Nawang Gombu, the first man to scale Mt. Everest twice, died at his home in Darjeeling early on Sunday after a brief illness. He was 79.
Awarded the Padma Bhusan in 1966, the Padma Shree in 1964, the Arjuna Award the following year and the Tenzing Norgay Lifetime Achievement Award in 2005, Nawang Gombu had also received the Queen Elizabeth II Coronation Medal.
Following in the footsteps of his uncle Tenzing Norgay, he was first an altitude porter before becoming a climbing member in many subsequent expeditions, according to his family.
Nawang Gombu was also a member of the team which saw Tenzing Norgay and Sir Edmund Hillary reach the summit of Mt. Everest in 1953, making him the youngest climbing Sherpa, at the age of 16.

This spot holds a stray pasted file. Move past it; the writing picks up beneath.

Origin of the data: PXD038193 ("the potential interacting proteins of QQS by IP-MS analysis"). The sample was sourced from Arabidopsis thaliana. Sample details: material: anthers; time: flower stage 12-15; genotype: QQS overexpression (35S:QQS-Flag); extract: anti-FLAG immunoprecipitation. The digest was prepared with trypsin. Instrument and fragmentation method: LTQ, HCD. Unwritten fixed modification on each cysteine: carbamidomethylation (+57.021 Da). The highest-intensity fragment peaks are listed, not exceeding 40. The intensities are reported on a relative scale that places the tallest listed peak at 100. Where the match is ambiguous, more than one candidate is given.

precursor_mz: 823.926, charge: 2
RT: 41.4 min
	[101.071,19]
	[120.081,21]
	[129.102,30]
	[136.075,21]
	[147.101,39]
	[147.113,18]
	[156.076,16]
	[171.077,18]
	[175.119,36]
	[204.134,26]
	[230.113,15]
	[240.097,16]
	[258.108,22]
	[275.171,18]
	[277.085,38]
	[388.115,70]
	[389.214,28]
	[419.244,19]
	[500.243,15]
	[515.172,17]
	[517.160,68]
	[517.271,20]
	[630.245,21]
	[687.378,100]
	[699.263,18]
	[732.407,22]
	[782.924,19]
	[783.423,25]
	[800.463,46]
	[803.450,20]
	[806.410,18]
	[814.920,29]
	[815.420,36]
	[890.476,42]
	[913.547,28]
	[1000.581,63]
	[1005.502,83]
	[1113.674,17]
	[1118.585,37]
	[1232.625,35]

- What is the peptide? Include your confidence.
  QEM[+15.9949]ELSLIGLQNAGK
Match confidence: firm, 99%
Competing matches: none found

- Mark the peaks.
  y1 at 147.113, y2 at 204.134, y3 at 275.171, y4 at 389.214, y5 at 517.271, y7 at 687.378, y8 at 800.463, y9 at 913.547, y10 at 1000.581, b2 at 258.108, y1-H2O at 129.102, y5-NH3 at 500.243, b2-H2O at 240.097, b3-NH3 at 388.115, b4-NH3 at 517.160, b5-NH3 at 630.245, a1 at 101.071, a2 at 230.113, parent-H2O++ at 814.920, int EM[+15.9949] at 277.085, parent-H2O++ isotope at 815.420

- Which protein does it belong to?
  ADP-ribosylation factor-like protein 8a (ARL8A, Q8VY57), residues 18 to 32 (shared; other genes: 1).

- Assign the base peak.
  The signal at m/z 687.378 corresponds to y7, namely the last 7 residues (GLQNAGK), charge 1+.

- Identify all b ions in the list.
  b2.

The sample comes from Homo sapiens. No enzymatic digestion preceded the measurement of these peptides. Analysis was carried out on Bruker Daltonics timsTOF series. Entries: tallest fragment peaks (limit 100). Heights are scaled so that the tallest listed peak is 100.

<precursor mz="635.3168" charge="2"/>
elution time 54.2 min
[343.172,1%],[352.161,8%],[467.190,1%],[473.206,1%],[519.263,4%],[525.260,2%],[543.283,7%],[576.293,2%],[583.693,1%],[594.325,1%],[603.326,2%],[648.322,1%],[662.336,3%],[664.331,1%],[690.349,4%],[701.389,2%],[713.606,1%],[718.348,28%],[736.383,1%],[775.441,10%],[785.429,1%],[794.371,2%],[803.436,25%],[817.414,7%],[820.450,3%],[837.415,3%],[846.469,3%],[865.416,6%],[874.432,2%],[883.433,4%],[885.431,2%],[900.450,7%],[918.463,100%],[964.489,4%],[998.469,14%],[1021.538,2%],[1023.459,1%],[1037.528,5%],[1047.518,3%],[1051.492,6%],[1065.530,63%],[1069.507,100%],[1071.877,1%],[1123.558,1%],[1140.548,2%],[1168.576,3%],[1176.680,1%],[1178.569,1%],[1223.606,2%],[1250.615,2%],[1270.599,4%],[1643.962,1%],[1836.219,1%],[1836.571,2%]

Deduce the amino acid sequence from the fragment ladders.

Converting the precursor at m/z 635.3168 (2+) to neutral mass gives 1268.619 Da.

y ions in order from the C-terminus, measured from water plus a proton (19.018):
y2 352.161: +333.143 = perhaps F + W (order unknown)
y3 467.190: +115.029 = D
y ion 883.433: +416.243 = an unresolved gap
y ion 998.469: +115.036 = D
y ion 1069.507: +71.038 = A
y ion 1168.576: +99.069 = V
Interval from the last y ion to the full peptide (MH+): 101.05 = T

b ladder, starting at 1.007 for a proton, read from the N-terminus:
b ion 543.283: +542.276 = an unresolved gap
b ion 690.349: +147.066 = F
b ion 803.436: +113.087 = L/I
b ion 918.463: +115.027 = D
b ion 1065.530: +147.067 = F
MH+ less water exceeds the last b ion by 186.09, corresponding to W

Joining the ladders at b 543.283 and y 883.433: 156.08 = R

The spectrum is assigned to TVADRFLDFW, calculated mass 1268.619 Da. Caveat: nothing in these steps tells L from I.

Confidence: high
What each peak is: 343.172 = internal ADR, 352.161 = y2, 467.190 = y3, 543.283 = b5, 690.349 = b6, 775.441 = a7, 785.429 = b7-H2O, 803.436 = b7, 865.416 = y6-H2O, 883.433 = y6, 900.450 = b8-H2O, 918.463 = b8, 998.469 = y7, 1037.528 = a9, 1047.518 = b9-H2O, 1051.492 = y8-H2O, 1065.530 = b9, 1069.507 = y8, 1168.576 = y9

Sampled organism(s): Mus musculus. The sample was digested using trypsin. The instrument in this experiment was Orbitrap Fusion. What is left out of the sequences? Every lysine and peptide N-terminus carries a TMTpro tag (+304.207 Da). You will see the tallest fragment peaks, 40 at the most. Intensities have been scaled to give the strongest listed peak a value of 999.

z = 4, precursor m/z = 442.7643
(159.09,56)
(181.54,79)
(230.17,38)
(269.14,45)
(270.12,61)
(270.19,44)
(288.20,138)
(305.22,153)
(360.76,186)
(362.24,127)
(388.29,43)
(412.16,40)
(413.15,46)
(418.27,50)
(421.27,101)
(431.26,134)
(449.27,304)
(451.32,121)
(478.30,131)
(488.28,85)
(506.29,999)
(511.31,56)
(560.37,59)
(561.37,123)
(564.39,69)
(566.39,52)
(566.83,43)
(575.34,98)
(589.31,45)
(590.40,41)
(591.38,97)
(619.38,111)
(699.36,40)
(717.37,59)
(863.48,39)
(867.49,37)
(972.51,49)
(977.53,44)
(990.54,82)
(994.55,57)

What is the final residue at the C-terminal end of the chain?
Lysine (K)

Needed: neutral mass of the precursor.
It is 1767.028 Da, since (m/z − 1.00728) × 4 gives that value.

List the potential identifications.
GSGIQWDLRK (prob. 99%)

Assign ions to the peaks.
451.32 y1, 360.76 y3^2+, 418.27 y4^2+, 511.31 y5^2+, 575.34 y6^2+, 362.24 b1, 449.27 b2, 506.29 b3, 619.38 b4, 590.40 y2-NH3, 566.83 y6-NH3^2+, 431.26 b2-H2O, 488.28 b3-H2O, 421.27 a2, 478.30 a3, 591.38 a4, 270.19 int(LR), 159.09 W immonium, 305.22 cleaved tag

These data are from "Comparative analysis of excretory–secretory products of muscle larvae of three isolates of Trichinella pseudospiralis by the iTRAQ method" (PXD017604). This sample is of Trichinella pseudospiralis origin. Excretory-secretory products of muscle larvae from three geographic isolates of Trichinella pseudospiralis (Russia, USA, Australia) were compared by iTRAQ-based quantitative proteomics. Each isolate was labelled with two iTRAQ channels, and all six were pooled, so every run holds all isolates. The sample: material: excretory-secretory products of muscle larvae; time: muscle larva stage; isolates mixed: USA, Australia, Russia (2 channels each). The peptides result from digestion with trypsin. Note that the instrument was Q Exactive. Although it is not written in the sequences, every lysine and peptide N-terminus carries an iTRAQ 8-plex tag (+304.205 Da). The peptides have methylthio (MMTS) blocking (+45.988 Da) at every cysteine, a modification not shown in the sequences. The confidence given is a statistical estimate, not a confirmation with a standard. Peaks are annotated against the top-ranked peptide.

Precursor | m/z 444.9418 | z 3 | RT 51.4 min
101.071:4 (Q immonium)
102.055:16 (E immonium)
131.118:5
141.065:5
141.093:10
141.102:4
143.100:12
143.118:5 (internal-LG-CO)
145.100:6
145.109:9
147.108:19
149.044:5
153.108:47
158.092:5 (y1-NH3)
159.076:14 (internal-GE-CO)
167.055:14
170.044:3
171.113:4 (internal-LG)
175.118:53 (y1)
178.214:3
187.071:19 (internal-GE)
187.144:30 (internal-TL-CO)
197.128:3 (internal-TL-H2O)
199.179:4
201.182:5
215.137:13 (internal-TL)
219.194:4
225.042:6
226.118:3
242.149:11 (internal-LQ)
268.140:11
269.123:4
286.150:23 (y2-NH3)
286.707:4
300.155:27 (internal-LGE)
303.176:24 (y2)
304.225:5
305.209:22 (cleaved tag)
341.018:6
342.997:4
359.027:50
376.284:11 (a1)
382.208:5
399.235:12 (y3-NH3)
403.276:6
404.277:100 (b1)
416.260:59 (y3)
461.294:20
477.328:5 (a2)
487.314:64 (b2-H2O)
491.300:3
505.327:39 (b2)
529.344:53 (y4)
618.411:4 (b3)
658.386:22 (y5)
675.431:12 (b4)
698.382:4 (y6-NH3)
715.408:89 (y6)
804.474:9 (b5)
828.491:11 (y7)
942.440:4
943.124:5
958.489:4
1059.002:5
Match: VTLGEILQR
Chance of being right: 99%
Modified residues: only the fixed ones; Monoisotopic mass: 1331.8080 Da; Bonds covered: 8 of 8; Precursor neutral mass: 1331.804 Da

After a gap of 10 years, he climbed Mt. Everest with the American mountaineer Jim Whittaker in 1963, and then again two years later with Captain A.S. Cheema.
The other mountains that Nawang Gombu climbed include Sakang Peak, Saser Kangri, Nanda Devi, Cho Oyu, Koktgang and Ratong.
Not only did he climb these mountains, he played a great role in teaching mountaineering to many and in the setting up of the Himalayan Mountaineering Institute in Darjeeling, his brother-in-law Dorjee Lhatoo said.
The funeral will be held in Darjeeling on Thursday, his family said.